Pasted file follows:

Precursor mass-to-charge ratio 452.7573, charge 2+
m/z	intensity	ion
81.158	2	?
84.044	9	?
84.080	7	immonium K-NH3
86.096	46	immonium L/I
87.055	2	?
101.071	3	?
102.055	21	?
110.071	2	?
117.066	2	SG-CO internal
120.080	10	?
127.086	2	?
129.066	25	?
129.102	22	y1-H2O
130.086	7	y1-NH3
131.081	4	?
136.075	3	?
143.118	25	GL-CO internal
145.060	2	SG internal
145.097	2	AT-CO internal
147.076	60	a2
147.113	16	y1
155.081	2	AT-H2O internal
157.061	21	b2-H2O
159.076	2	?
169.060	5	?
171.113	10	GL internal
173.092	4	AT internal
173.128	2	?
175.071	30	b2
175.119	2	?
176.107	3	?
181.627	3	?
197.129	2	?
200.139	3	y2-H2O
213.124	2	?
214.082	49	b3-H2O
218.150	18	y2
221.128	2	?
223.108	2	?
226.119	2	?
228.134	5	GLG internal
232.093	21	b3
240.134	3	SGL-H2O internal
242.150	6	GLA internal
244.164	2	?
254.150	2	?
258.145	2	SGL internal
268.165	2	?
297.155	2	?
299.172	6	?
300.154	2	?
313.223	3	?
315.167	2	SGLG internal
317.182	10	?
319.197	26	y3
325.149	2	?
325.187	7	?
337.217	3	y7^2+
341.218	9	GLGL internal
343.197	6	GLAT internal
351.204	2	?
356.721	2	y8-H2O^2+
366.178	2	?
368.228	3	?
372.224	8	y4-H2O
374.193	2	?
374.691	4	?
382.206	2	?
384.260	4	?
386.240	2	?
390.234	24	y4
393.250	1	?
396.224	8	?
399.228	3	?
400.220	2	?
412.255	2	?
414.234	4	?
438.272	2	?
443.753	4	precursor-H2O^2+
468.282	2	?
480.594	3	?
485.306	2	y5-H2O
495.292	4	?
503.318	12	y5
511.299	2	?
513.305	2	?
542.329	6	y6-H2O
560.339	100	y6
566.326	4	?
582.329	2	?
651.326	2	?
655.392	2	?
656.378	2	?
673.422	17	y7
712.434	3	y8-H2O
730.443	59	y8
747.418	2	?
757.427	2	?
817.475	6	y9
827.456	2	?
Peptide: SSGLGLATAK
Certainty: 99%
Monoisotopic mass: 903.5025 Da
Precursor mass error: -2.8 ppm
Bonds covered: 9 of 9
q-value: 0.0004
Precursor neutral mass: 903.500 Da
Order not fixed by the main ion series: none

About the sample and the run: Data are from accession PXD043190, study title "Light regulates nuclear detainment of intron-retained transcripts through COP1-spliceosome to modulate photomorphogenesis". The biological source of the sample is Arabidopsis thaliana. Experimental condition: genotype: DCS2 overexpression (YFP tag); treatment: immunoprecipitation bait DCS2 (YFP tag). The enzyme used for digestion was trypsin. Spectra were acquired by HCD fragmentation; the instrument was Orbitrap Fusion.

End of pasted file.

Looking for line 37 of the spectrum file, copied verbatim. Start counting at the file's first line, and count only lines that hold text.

213.124	2	?